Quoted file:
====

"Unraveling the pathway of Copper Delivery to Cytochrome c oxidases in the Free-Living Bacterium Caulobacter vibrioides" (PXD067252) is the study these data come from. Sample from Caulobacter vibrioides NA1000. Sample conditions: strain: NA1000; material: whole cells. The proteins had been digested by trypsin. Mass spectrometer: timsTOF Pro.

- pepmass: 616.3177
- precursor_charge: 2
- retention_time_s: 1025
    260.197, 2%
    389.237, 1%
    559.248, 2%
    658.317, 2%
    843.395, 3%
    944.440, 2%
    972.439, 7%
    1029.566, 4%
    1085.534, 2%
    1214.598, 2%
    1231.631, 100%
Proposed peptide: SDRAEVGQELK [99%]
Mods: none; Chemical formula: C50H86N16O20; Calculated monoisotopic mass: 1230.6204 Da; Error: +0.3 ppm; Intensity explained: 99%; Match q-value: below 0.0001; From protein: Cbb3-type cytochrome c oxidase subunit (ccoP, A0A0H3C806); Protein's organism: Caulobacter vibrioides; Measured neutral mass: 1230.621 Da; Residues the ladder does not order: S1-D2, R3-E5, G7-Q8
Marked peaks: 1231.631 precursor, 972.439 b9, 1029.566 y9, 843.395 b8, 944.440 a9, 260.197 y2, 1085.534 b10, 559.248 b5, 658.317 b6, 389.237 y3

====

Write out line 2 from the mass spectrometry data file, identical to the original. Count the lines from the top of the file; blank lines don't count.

- pepmass: 616.3177